The PKK itself gives scant credence to the Western call to disarm, because, in the absence of trust in genuine dialogue, it considers the military option necessary for the survival of the Kurdish struggle. It is a terrible truth that it was PKK killing that brought the Kurdish issue to the fore in the first place — just as it was IRA bombings that ultimately led to reform in Ulster. European politicians find it hard to comprehend why the guerrillas have not come down from the mountains, and in the fervor of the “global war on terror” they were swung to Turkey’s position. There is, indeed, a collective amnesia about armed conflict and how it can be resolved. In Europe, the upshot is to devote the most attention to Kurdish cultural rights, at the expense of the Kurds’ political demands and the need to create a climate conducive to negotiations. The EU has pulled back from playing the crucial role that, for example, the US played in legitimizing the IRA.
Looking east, Iraqi Kurdish leaders seek to improve their relationship with the Turkish government and ensure the prosperity and security of their territory. Indeed, the suggestion has surfaced in the Turkish media that Iraqi Kurds might prefer to be linked to Ankara than to Baghdad. Masoud Barzani, president of the Kurdistan Regional Government (KRG) in northern Iraq, has long been criticized by Turkish authorities for allowing the PKK to maintain bases there, and in March 2009, Iraqi President Jalal Talabani called upon the PKK to lay down its arms following bilateral meetings with Gül and Erdoğan. The KRG went on to voice guarded support for the Kurdish opening and urge the PKK to maintain its ceasefire. “Any positive initiative on the issue is appreciated by us,” said Falah Mustafa Bakir, the KRG equivalent of a foreign minister. “We will make sure that our territories will not be used as a launch pad for attacks against our neighbors.” 
Although there are economic incentives for Turkey to improve its relationships with the Iraqi Kurdish leadership, neither the KRG nor Talabani is strong enough to broker peace. It was Öcalan who summoned the peace groups that entered Turkey from KRG-administered lands, and it remains unclear if Barzani or Talabani played any role at all. To the contrary, their full-fledged support for the AKP government initiative — despite (or maybe precisely because of) its disregards the main political actor speaking for the Kurds of Turkey — suggests that they are bystanders.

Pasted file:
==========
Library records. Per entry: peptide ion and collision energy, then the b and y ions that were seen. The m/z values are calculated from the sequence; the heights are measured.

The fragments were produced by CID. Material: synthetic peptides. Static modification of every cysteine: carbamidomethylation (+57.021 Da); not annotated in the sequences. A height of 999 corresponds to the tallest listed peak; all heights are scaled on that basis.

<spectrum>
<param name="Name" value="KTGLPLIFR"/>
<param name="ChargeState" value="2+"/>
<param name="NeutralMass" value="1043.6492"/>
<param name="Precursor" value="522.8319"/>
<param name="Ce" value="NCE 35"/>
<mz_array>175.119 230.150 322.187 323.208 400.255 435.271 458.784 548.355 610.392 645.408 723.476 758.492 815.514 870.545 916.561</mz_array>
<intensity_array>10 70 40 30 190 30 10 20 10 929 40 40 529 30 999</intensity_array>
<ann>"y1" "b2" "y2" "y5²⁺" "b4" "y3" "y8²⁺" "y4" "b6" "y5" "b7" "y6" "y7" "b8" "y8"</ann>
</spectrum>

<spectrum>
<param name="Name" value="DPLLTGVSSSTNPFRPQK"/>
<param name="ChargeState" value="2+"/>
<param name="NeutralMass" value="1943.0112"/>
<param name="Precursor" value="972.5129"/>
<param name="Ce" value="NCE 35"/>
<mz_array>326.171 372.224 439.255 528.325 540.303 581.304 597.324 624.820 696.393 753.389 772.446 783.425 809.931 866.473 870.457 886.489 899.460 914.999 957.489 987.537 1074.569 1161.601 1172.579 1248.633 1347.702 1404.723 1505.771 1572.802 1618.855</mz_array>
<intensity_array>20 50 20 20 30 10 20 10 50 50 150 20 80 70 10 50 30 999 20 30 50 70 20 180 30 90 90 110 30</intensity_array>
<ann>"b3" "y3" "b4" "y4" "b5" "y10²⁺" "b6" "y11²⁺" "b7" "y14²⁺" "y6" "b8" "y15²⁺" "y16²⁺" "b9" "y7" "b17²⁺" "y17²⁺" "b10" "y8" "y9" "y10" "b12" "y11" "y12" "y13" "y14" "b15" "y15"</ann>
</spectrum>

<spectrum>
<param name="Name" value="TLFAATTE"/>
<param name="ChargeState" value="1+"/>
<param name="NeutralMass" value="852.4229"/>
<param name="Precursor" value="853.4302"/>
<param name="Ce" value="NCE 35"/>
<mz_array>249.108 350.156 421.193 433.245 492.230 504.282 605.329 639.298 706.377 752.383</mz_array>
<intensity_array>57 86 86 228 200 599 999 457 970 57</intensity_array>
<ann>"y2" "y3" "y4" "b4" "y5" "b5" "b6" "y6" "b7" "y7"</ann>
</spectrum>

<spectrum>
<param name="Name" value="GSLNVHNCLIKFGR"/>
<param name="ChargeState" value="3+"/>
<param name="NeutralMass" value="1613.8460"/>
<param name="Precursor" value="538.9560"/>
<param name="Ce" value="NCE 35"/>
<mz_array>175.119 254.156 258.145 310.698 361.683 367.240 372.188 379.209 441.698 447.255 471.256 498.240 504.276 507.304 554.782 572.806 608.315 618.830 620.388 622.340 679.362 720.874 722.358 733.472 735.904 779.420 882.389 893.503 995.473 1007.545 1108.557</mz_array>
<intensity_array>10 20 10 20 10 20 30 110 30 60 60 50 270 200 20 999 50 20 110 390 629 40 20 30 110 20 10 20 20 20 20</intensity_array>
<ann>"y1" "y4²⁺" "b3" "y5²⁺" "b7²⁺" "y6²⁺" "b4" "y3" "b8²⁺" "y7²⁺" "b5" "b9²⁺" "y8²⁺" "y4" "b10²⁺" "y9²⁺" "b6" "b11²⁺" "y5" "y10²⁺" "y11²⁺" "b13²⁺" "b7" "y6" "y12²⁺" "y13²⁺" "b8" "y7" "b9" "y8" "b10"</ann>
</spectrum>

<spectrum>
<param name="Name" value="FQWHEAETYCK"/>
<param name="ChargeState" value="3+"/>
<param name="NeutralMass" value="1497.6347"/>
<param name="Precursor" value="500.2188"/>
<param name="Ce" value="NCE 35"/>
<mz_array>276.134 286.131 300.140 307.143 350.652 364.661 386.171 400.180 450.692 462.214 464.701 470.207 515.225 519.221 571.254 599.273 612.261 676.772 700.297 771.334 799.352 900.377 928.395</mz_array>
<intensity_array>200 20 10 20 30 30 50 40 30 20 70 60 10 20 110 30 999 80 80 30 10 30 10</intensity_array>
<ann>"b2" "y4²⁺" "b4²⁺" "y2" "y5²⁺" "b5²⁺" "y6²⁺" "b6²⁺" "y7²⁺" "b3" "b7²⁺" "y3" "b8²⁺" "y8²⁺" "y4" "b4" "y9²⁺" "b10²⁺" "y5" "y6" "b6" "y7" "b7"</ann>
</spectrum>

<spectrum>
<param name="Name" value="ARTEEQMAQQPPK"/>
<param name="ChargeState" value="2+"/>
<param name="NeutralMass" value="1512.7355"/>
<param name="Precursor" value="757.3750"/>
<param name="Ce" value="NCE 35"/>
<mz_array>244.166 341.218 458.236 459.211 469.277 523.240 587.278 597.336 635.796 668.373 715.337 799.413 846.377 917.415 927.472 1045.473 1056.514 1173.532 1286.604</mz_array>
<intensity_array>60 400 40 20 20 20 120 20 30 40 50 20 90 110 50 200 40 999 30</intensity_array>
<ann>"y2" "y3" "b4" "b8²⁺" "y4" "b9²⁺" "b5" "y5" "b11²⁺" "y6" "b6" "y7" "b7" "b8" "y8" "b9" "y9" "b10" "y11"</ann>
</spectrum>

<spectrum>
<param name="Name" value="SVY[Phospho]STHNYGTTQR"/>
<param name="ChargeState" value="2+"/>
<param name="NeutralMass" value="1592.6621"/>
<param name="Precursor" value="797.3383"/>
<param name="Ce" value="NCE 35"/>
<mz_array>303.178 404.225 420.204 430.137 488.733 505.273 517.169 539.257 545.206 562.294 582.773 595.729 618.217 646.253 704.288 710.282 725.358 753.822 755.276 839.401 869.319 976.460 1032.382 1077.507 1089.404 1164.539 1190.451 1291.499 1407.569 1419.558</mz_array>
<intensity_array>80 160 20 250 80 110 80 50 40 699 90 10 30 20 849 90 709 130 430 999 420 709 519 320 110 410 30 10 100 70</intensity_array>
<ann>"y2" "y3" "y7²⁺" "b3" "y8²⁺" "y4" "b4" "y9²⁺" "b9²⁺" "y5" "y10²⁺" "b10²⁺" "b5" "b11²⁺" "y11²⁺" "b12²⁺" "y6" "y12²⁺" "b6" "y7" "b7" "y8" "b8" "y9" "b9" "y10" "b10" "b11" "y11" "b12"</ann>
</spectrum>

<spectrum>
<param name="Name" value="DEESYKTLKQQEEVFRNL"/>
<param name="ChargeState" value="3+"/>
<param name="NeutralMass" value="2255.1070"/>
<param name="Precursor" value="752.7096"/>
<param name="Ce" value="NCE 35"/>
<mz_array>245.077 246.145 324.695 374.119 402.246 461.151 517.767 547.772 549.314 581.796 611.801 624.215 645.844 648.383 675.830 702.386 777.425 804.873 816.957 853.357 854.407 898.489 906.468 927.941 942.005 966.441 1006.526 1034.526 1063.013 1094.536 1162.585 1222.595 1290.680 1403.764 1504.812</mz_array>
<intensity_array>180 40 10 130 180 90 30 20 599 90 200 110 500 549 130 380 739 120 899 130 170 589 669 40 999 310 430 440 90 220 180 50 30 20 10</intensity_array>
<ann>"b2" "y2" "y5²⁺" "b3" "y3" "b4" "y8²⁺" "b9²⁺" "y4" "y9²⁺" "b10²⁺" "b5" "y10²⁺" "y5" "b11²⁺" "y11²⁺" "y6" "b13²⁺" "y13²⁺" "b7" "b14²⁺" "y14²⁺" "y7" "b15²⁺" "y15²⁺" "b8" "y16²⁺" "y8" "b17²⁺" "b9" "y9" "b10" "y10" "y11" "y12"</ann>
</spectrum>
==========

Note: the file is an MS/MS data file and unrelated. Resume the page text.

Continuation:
Winter approaches. The immediate prospects do not look good. The apparent closure of the opening bolsters radical Kurdish nationalists in their view that it is near impossible to resolve the conflict peacefully. The rapid collapse of the political space for compromise deepens PKK’s and Kurdish suspicions of the Turkish state. Hopes rose high with the entry and the subsequent release of the “peace groups.” But given the halt called by the prime minister, and the snail’s pace of progress on the core issues the PKK began fighting for in the first place, disillusionment is setting in once more. The scattered PKK attacks on Turkish soldiers in the summer and fall, meanwhile, proved to Turkish nationalists that the opening is best shut, permanently. The DTP, isolated in Parliament since the 2007 election, and heavily criticized for its popular mobilization following the entry of the peace groups, is shackled.
The AKP, assuming it intends to create momentum for peace anew, will find this task difficult. Even though the governing party enjoys considerable EU support, it will again encounter resistance from the parliamentary opposition, as well as the armed forces, who have accused the AKP of surrendering to “the terrorists.” What is more, a large part of the AKP’s constituency comes from the nationalist mainstream and is unsupportive of expansive overtures to the Kurds. The party leadership, beginning to look ahead to the 2011 elections, is already loath to rock the boat.
In 2009, the phrase of the moment was “road map” — whether in the TESEV report or Öcalan’s shelved opus. Deniz Baykal invoked the phrase sardonically to distance his party from the Kurdish opening, bidding the AKP, “Bon voyage!” The problem, though, is that the Turkish government appears to have been without a road map. Its journey has accordingly seemed meandering, its leaders driving blind. A slightly different metaphor, however, of peace as a process, does seem to describe events as they have transpired. Erdoğan might still be prevaricating when he claims the “democratic opening” is a seven-year work in progress with short-, medium- and long-term objectives.  But this concept does offer some hope, a glass with something in it, even if it is far from half-full. And Erdoğan is not wrong to emphasize how much progress has been made.